“Resistance as Engagement”: Developing Strategies for Student Information Literacy and Activism in a Post-Truth World: Linda Elmose (Okanagan College) Abstract: “Post-truth” was Oxford Dictionary’s word of the year in 2016. This is a telling indicator of the reality that critical teacher-scholars and activists confront in addressing questions relating to alternate facts and histories, fake news, conspiracy theories, science skepticism and denialism. This paper strives to develop an approach termed “Resistance as Engagement,” which draws from Resistance Theories of Education and Critical Pedagogy (e.g., Giroux, hooks, Freire). In the main, these critical pedagogies advocate creating classrooms as “spaces of resistance” that challenge the socio-economic and political conditions of oppression and marginalization. Building on these approaches, Resistance as Engagement” suggests that higher education instructors should embrace controversy, science skepticism, and even conspiracy theories in the classroom. Opening discussion to these less palatable and non-positivist forms of knowledge can be employed as a way to bolster students’ resistance to and refusal of ubiquitous untruths and misrepresentations they encounter in their everyday lives. The paper discusses strategies such as “teaching to the controversy” (i.e. the creationism vs. evolutionary theory debate in the US), and elicits the benefits of embracing questionable knowledge, namely: teaching about the constructed nature of knowledge and science; affirming knowledge as power; enabling inclusiveness and trust amongst students who harbour unpopular beliefs/information; and discovering how genuine democracy works in practice.
Decolonizing The Core: Transformative Practices In Mandatory Courses: Emily Regan Wills (University of Ottawa) Abstract: Most professors experiment with diversifying and adding new approaches to political science in upper-level courses, where there are more opportunities to teach on topics such as gender, race, or Indigeneity. However, I argue that it is crucial to focus on decolonizing the curriculum at its core in order to open space for the discipline and students to advance new arguments and develop new solutions to political problems. This paper focuses on my experiences with trying to link students to new routes of knowledge by introducing new epistemological practices and centring Indigenous, racialized, and gendered perspectives and approaches into a second-year research methods course, as well as a Ph.D. core seminar in comparative politics. The paper also examines some of the tensions among and between teaching the discipline in ways that are appropriate and reflective of the responsibility to train new practitioners, teaching the paradigms, providing students access to enough epistemological variety to allow them to find their own best routes forward, and teaching to the issues, the latter of which motivate students to care about politics and translate that care into political science.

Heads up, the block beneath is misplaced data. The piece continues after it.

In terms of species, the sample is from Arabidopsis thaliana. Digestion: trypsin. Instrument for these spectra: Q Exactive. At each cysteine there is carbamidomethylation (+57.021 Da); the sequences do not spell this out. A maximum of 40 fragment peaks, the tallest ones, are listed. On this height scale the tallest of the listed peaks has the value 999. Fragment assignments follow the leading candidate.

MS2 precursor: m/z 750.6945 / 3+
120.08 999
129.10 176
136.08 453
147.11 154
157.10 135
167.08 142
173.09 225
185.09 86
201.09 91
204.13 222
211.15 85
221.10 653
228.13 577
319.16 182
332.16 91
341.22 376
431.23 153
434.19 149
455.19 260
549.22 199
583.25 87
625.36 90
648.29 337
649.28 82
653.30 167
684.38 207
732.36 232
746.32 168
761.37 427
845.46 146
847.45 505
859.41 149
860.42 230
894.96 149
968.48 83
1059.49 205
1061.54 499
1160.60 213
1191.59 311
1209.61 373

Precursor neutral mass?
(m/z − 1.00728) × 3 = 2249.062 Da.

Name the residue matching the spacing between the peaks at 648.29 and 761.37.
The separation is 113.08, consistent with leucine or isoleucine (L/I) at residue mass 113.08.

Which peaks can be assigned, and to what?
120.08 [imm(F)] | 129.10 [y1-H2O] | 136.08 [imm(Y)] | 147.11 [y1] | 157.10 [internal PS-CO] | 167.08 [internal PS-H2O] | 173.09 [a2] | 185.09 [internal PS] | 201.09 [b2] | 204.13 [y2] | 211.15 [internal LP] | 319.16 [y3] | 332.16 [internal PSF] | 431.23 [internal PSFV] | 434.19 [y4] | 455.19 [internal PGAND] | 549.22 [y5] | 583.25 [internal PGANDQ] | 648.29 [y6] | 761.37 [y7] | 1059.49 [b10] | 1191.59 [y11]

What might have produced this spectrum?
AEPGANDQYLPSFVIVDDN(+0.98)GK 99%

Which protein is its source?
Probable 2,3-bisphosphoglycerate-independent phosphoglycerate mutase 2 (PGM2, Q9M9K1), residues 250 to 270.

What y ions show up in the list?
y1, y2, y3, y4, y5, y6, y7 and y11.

Community Partnerships in the Classroom.: Clare McGovern (Simon Fraser University) Abstract: How can we bridge the gap between the classroom and the community? This paper evaluates course partnerships with local organizations: concrete examples of the Congress theme of two-way university-community relationships. These projects were key components of 100-level Political Science courses, each with 50-60 students. In the first project, students worked with Elections BC and Samara (a political engagement NGO) to encourage their fellow students to register to vote. In the second project, students worked with the Asia-Pacific Foundation of Canada to learn about trade deals, leading to a simulated trade negotiation between Canada and Asia-Pacific countries. This paper evaluates the impact of these projects on students’ skills and understanding. Using surveys and focus groups, I find that both projects significantly improved students’ awareness of local political issues. The projects also increased course-specific skills and knowledge: political efficacy, understanding of trade negotiations and knowledge of Canada’s economic links with Asia-Pacific countries. However, the findings raise further questions on the sustainability of such initiatives. These projects were funded through one-off grants. So, is it feasible to routinely embed such projects into first-year classes? I use interviews with the community organizations and the instructor’s teaching journals to explore the trade-offs in such projects. How do we balance student learning with the instructional resources available, while also ensuring practical benefits for the community organizations themselves?